Worst Tree Features
Sheds Flowers, Fruit, Other Debris?
Draws Lightning or Is Weak?
Weak limbs/draws lightning
Oak (genus Quercus)
It was hard to include the great oak tree in this list, because it is such a wonderful tree. I love oak trees for their shade, there amazing size, and of course for all the folklore and legends that surround them.
Some oak trees can dwell unobtrusively in your yard, dropping only their leaves and a few twigs now and then. Others however, produce acorns, which are very fascinating, but difficult to rake up.
Some oak trees are more sturdy than others. For years we had very large, old oaks that rarely lost a twig during high winds. Now I have an oak tree that can drop a tree-sized limb if someone sneezes inside the house.
According the forestry service, oaks are more likely than other trees to be struck by lightning, (with beeches being the least likely.) Whether this is due to their height, or the fact that there are more species of oaks in some places than other trees, it is still something to take into consideration if you have an oak planted too close to your house.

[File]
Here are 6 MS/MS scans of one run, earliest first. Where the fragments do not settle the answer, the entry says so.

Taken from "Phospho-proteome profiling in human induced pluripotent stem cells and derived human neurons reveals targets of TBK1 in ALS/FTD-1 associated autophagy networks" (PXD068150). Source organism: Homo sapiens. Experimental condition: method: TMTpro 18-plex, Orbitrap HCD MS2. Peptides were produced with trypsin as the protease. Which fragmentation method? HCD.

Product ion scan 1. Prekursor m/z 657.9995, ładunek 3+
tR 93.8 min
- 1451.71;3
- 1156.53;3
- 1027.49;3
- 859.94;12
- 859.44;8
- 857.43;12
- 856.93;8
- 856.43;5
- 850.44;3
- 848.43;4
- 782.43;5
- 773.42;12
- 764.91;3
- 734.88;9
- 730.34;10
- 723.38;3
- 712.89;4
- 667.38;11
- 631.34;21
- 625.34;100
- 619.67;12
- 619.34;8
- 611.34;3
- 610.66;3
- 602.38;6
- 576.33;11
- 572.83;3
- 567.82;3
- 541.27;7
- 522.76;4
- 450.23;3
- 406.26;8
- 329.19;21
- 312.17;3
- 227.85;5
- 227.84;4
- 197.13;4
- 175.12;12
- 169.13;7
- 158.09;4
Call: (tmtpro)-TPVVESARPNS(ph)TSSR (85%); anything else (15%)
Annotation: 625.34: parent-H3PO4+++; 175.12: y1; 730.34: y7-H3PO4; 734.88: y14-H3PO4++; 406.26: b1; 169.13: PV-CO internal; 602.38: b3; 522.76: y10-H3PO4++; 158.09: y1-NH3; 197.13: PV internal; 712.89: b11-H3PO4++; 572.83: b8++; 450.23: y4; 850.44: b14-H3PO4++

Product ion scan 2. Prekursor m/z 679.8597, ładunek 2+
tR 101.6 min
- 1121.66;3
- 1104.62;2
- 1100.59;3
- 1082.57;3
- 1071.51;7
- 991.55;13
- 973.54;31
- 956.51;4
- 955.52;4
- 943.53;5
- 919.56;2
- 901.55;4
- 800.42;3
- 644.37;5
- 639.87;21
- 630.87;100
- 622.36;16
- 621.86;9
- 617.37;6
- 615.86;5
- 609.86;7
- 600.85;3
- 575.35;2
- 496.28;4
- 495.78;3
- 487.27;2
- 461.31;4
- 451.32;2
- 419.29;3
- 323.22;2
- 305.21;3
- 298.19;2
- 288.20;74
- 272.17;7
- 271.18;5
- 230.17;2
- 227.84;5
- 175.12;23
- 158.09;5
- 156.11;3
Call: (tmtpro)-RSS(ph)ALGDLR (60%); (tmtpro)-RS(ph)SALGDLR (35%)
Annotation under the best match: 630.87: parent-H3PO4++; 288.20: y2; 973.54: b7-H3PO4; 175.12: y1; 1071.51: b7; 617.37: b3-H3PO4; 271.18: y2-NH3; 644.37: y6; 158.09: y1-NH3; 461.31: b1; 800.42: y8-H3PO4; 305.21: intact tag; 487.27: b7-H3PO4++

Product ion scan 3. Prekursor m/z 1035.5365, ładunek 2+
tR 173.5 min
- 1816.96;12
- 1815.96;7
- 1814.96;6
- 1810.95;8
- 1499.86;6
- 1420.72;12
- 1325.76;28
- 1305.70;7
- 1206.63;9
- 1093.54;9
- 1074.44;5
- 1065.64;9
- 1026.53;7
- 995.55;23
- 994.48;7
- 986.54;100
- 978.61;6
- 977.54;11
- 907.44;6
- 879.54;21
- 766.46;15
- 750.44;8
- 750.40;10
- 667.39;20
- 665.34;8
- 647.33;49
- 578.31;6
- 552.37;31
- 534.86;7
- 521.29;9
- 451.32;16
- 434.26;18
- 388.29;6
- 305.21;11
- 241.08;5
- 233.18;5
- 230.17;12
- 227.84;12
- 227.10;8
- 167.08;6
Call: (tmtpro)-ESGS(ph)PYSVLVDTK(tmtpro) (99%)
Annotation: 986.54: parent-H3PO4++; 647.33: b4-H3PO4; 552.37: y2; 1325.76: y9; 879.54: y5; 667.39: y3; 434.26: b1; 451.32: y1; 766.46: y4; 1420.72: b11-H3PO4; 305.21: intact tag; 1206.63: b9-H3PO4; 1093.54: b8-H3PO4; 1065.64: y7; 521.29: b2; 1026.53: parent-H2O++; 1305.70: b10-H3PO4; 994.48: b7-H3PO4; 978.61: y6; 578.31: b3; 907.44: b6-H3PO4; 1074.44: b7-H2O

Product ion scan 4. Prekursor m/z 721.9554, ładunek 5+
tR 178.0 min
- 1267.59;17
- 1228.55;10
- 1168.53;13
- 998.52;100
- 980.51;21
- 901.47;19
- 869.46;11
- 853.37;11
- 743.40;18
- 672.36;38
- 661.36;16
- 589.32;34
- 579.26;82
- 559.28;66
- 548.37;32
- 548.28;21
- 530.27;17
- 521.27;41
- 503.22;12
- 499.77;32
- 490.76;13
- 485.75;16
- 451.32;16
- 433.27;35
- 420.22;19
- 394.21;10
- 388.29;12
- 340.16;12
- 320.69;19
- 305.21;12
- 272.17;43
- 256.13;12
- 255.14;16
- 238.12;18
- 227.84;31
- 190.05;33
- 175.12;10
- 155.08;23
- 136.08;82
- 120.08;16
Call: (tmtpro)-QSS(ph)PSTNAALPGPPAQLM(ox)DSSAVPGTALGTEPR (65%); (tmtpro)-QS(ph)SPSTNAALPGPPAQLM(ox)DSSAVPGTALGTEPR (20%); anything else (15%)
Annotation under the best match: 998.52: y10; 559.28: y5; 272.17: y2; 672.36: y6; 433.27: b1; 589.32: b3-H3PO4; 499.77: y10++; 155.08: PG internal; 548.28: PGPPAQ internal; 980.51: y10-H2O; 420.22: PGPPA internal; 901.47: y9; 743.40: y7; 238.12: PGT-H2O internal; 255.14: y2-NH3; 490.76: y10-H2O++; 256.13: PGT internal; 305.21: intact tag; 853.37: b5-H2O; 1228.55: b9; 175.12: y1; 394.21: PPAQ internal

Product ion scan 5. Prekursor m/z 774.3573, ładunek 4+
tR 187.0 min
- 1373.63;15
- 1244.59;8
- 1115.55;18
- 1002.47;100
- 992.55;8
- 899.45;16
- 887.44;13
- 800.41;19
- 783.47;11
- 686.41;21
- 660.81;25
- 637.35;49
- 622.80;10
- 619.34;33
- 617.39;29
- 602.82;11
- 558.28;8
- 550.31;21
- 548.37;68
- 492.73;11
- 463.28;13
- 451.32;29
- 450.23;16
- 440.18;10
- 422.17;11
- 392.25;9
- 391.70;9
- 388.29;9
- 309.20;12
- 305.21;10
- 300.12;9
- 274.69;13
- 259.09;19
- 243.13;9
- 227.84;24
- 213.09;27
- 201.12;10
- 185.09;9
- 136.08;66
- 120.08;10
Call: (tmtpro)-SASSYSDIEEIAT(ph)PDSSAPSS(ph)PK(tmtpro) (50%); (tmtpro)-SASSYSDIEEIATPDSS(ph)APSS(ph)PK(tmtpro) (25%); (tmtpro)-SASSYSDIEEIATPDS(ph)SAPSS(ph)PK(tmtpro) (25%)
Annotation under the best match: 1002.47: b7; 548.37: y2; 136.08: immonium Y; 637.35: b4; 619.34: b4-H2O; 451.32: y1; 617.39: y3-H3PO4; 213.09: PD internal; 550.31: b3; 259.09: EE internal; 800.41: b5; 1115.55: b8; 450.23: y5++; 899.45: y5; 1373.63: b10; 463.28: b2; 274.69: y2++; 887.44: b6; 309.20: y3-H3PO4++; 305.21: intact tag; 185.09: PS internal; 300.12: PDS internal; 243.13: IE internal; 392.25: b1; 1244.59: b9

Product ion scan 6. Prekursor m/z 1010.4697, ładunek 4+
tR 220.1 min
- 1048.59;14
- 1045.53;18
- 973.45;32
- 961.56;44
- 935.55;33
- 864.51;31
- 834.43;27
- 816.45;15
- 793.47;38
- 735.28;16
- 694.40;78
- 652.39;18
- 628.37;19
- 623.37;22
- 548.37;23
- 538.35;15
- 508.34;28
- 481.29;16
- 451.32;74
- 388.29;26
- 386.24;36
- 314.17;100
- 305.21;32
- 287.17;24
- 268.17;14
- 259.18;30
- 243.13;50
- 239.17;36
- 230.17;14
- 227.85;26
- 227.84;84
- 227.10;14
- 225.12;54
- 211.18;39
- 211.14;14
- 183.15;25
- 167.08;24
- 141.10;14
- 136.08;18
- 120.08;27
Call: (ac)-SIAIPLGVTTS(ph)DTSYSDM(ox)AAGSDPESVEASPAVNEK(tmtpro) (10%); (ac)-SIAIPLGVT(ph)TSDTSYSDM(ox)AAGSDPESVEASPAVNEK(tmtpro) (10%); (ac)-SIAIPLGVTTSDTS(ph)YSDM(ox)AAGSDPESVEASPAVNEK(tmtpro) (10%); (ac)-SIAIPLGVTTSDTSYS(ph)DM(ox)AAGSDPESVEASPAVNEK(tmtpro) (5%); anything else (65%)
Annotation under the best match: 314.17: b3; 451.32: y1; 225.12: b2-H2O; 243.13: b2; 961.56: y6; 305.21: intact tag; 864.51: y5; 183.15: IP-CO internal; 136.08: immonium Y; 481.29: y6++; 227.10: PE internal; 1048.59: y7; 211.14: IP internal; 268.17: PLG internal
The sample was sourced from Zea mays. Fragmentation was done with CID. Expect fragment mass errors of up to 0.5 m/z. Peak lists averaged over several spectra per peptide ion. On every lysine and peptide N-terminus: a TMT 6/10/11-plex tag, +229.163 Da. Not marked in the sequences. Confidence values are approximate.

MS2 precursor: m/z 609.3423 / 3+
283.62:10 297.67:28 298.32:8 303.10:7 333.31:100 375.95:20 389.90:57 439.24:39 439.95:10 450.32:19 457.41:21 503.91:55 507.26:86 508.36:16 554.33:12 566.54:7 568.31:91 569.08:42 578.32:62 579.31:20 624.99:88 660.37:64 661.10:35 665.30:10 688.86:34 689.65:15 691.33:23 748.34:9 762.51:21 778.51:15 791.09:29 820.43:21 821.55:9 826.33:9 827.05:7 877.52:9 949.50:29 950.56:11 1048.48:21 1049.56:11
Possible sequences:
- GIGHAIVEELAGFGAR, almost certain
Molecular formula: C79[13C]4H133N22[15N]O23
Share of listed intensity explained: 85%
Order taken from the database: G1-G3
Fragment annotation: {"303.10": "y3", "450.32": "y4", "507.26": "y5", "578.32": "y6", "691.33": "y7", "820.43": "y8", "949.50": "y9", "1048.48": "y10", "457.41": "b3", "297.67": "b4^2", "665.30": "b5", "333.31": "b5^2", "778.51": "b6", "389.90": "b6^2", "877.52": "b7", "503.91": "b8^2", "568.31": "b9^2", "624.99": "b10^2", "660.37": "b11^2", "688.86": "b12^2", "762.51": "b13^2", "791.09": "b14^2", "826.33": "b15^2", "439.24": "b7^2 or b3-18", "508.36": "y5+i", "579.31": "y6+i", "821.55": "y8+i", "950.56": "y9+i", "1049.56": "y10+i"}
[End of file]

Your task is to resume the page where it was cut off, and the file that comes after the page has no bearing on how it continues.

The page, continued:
Like sweet gum balls, acorns (and pecans too) can be used in a variety of craft projects. Be sure to toast nuts and seed pods in the oven before you decide to paint them or glue them to a wreath. If you don't, you might walk in one day to find the nuts are speckled with holes, and your centerpiece crawling with little worms.
- State tree of Mississipi
- State flower of Louisiana
- Lent its name and grace to the film "Steel Magnolias", a popular drama
- Fossilized remains of Magnolias have been found dating back 68 million years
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Magnolia (Magnolia grandiflora)